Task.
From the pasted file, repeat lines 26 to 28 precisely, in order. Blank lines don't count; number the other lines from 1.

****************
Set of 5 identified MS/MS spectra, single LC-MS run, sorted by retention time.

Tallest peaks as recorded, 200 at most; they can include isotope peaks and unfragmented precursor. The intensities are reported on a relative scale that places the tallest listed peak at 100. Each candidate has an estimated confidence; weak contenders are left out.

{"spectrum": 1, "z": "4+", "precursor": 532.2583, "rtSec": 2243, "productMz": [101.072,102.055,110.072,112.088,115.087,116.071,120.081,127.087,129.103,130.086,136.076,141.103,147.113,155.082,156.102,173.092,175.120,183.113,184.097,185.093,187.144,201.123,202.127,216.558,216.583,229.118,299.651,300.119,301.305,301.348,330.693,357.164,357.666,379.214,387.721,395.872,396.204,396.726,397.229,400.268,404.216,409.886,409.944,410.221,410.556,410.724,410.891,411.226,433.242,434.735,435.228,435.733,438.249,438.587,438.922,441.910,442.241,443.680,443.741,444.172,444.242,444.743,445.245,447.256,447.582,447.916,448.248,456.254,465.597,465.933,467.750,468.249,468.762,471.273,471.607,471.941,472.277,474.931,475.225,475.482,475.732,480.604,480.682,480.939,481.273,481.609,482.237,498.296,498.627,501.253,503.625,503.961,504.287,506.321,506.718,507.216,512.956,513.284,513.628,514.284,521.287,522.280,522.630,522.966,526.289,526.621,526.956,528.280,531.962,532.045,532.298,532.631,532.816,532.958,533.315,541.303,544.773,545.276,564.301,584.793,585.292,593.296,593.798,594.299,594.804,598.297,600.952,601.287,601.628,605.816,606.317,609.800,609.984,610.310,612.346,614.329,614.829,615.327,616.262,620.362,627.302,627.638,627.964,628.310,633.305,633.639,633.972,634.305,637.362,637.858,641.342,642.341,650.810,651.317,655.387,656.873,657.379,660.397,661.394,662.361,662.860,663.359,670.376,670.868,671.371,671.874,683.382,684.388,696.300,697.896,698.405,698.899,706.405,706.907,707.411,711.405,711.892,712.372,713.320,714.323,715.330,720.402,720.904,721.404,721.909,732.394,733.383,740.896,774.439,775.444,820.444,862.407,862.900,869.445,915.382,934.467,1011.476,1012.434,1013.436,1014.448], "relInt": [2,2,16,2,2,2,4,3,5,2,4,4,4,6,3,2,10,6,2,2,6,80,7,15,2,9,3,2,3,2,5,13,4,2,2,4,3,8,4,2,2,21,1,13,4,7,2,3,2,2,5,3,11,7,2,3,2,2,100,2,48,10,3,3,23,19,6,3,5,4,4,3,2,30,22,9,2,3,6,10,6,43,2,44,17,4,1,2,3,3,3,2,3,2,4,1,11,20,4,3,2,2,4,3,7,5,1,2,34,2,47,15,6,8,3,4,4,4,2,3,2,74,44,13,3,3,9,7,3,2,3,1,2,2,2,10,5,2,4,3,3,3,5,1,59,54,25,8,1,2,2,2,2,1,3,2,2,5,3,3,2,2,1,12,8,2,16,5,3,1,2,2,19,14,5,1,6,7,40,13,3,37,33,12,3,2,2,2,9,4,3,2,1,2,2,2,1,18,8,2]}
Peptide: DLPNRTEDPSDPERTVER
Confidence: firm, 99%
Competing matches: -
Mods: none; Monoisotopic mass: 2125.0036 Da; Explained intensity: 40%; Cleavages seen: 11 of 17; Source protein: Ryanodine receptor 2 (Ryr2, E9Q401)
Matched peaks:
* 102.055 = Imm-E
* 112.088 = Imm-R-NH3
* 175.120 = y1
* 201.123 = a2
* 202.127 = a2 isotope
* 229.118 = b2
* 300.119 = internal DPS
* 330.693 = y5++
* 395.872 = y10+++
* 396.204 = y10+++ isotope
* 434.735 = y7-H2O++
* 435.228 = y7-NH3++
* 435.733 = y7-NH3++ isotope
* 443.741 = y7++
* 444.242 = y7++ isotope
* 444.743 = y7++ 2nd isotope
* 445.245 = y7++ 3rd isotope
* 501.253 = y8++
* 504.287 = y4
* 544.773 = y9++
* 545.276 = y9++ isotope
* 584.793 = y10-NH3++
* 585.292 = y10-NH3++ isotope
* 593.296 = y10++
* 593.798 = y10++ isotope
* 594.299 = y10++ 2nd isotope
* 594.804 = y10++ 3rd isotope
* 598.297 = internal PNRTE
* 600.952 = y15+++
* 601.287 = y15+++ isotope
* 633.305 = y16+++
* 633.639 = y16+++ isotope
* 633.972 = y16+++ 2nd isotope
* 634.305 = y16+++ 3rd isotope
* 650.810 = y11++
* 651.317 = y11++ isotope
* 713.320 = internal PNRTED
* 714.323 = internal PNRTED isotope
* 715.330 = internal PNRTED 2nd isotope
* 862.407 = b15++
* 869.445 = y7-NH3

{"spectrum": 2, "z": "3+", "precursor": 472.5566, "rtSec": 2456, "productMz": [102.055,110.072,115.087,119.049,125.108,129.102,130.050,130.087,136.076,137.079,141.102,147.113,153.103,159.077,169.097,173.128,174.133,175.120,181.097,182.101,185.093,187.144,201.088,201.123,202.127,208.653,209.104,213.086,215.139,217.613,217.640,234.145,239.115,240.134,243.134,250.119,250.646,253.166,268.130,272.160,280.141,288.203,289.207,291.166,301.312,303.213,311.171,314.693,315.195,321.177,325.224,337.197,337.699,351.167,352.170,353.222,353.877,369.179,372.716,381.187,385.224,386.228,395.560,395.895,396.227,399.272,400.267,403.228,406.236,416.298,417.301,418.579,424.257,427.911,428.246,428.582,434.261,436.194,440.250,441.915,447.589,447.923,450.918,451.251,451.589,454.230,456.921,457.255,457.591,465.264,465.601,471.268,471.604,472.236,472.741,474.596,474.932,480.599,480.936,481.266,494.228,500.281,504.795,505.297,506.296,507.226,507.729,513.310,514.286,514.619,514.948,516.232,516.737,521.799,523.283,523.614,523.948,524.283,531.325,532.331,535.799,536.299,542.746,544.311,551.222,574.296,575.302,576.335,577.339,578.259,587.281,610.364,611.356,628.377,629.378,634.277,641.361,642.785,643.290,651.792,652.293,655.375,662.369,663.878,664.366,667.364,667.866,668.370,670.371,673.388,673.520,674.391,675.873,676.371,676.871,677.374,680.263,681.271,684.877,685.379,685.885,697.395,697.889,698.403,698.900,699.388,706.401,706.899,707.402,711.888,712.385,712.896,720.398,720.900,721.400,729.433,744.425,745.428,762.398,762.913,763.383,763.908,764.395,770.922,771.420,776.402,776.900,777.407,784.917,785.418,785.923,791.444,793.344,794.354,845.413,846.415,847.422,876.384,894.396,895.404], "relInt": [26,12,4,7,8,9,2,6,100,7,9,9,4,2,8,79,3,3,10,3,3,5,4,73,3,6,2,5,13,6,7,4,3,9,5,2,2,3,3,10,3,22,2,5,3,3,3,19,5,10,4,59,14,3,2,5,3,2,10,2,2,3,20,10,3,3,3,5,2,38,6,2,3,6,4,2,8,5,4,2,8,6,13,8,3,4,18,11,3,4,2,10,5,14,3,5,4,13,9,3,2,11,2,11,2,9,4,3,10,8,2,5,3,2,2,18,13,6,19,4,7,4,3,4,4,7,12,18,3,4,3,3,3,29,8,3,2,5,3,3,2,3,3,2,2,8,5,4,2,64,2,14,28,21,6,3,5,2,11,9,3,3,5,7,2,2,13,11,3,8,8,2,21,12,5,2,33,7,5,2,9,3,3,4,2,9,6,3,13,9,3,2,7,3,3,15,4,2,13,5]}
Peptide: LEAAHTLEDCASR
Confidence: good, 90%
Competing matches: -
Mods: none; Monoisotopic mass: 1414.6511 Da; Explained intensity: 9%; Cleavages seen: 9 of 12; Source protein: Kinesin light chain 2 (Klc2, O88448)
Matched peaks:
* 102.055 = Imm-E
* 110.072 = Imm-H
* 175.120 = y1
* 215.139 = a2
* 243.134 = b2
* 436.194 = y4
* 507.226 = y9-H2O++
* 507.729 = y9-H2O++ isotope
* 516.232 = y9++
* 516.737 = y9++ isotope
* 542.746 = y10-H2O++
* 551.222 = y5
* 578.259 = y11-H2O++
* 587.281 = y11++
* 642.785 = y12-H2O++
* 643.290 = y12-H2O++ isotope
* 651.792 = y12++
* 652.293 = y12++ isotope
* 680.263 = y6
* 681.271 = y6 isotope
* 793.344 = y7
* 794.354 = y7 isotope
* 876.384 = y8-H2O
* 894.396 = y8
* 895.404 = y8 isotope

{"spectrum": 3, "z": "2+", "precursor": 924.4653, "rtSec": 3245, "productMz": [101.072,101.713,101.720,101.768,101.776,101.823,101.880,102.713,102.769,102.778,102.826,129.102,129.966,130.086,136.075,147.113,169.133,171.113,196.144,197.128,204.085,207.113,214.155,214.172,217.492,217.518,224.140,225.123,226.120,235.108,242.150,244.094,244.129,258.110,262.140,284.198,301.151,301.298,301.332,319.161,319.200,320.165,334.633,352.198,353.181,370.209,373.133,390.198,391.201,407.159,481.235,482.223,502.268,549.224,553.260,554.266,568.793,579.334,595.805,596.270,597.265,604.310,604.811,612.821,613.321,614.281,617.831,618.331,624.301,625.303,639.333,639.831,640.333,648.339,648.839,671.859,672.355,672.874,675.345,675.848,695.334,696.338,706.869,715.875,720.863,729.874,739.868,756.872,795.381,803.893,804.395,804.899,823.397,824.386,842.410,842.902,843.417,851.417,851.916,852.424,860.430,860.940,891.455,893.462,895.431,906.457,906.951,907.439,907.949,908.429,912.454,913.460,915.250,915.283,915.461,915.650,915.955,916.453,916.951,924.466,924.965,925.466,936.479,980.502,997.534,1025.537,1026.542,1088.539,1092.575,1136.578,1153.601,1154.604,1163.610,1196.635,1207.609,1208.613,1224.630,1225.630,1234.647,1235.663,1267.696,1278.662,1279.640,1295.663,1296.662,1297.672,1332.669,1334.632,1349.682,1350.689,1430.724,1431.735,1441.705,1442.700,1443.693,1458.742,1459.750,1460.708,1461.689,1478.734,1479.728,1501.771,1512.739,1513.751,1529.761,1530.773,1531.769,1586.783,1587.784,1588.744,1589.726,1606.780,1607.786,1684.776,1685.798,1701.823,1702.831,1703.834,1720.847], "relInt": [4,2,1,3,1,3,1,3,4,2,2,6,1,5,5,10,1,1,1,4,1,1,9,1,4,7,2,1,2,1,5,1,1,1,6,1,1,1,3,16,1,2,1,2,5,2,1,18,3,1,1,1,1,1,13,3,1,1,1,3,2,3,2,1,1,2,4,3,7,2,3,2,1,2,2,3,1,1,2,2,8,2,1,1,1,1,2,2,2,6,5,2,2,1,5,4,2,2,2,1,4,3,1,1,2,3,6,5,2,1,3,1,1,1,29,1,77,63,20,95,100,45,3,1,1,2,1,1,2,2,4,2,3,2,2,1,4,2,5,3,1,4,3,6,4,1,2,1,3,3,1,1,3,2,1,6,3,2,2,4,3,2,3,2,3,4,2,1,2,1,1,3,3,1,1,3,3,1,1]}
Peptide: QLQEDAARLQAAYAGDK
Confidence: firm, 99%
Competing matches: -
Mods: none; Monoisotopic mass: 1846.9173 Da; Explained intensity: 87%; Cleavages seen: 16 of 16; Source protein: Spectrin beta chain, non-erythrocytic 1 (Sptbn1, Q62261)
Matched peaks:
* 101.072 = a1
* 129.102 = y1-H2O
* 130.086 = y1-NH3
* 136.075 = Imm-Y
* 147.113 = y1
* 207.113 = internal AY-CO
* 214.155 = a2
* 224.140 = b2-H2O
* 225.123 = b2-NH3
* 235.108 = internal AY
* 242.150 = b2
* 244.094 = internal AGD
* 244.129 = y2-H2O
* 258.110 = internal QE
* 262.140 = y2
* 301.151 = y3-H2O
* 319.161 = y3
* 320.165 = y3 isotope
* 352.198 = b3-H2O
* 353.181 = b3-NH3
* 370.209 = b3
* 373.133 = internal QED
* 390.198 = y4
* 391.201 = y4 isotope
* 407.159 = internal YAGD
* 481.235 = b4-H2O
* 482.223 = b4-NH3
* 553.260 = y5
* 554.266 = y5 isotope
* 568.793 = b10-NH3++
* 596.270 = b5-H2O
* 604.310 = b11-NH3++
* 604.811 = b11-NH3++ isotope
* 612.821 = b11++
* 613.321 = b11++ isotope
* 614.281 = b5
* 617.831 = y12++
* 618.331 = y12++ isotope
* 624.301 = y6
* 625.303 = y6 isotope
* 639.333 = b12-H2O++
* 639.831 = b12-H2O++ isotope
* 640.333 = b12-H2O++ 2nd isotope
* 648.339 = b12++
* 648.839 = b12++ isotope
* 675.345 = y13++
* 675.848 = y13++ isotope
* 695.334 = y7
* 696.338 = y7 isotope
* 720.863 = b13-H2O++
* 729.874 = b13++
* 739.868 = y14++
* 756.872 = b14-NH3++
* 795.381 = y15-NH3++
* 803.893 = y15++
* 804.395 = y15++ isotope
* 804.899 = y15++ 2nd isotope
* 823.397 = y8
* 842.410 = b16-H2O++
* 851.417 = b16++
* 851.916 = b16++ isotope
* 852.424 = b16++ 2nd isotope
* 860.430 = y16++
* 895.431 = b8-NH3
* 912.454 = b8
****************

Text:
* 501.253 = y8++
* 504.287 = y4
* 544.773 = y9++